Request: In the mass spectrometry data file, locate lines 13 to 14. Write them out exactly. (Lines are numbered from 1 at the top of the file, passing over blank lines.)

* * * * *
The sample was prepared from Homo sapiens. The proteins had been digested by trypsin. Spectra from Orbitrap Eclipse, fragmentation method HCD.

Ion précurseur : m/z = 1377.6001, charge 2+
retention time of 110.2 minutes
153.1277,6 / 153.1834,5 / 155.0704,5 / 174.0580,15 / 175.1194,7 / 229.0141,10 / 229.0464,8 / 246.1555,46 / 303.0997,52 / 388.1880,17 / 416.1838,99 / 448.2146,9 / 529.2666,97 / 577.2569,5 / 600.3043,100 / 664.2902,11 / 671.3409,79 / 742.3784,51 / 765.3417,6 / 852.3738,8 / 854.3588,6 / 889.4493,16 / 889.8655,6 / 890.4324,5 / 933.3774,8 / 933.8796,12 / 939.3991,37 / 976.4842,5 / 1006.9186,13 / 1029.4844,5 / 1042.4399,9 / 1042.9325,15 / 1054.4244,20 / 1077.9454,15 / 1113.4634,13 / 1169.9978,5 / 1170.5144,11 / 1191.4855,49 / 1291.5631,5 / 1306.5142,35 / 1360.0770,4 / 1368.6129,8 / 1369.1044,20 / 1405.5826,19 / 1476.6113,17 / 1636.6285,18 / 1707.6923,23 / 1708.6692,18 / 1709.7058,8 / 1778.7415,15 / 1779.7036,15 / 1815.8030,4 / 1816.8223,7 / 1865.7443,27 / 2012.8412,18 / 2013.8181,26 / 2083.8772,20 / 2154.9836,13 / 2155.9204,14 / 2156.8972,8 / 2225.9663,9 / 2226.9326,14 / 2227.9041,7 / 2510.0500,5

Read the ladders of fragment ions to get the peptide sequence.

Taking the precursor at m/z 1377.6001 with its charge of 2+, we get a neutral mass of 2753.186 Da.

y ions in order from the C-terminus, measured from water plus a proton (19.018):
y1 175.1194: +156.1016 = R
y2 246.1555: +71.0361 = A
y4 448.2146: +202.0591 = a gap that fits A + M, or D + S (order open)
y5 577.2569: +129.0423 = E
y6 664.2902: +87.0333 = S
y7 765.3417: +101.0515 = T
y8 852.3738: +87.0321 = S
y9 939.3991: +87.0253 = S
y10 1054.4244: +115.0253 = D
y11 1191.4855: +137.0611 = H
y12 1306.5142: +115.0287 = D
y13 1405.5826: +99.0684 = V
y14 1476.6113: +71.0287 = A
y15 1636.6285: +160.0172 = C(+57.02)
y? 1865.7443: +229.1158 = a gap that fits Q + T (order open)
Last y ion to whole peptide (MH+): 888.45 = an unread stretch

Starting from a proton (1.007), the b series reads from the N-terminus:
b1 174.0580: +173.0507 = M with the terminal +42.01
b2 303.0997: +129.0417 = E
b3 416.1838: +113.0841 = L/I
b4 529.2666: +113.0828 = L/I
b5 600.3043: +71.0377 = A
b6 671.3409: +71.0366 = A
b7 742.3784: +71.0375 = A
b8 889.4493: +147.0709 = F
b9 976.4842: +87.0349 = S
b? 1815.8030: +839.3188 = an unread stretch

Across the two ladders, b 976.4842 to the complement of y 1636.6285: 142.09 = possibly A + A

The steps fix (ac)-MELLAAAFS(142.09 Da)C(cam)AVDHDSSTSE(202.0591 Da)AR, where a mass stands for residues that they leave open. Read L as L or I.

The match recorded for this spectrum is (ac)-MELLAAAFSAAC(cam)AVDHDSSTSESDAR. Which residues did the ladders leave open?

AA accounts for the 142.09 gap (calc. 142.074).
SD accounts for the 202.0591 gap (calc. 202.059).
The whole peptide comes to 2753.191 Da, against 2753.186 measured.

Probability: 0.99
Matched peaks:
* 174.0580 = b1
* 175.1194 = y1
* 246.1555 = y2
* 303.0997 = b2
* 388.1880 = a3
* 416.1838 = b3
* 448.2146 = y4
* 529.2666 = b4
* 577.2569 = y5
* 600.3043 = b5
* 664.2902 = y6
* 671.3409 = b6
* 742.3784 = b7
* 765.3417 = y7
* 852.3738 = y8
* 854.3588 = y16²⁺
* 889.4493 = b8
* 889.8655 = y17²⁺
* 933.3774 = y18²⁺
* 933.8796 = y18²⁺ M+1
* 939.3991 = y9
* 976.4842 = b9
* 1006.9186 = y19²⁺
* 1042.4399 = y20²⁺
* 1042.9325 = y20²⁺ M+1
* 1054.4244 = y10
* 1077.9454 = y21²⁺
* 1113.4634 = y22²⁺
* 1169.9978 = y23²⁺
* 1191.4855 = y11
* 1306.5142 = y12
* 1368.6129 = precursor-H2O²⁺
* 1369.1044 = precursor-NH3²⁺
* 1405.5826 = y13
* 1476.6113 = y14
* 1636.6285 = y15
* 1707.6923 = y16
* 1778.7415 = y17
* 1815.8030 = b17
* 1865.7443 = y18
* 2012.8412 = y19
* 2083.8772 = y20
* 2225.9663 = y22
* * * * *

y7 765.3417: +101.0515 = T
y8 852.3738: +87.0321 = S